Consumers boosted their spending in September at the fastest pace in three months, while their incomes grew by a modest amount.
Consumer spending increased 0.5 percent, a significant rebound from August when spending fell 0.1 percent, the Commerce Department said Monday. The increase was led by a 1.3 percent surge in spending on autos and other durable goods. Incomes increased 0.3 percent in September, slightly faster than the 0.2 percent gain in August.
The overall economy grew at a 2.9 percent rate in the July-September quarter, more than double the 1.4 percent increase in the second quarter. That acceleration in activity came even though growth in consumer spending slowed after a burst in the spring. But the latest figure indicates that the quarter ended on a positive note, with solid spending momentum heading into the end of the year.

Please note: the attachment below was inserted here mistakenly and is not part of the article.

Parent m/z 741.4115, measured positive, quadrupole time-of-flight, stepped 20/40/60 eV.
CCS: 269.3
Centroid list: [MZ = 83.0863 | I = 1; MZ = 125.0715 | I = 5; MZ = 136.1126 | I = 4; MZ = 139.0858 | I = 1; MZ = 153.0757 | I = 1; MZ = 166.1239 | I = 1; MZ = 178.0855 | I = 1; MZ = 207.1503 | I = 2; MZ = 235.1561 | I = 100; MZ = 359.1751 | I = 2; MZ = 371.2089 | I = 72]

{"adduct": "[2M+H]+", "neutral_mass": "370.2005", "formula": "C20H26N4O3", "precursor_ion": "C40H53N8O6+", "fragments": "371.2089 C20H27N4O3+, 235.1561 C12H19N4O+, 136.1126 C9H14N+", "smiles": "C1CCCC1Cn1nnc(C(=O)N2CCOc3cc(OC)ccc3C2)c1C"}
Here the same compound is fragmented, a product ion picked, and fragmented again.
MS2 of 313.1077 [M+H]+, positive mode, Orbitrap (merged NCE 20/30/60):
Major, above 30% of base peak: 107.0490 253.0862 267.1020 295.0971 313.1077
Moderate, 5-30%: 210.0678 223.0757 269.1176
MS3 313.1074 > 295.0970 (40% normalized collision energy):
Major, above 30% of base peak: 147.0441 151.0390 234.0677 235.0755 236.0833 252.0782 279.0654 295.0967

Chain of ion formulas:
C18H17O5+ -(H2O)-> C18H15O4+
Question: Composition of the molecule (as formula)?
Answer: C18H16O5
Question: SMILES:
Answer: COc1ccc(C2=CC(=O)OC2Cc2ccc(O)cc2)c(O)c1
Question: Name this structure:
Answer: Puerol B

Jennifer Lee, senior economist at BMO Capital Markets, said the report depicted a “good handoff” from the third quarter going into the fourth quarter.
“More money coming in helped support stronger spending,” Lee said, noting that the rise in incomes marked the seventh consecutive increase.
The September result was the best showing since a similar gain in June. While the quarter started well, spending slowed to a 0.3 gain in July before falling by 0.1 percent in August. Economists closely watch consumer spending since it accounts for two-thirds of economic activity.
In addition to the big gain in spending on durable goods, spending on non-durable goods such as clothing also showed a solid increase of 0.6 percent in September. Spending on services, a category that includes doctors’ visits and utility payments, was up 0.3 percent.
A key inflation gauge followed by the Federal Reserve was up a slight 0.2 percent in September, while core prices, excluding food and energy, rose only 0.1 percent. Over the past year, core prices are up just 1.7 percent, still below the Fed’s 2 percent inflation target.
Fed officials meet this week, but they are expected to leave its key policy rate unchanged at 0.25 percent to 0.5 percent, where it has been since December of last year.
With spending rising faster than incomes, the personal saving rate slipped slightly to 5.7 percent in September, down from 5.8 percent in August.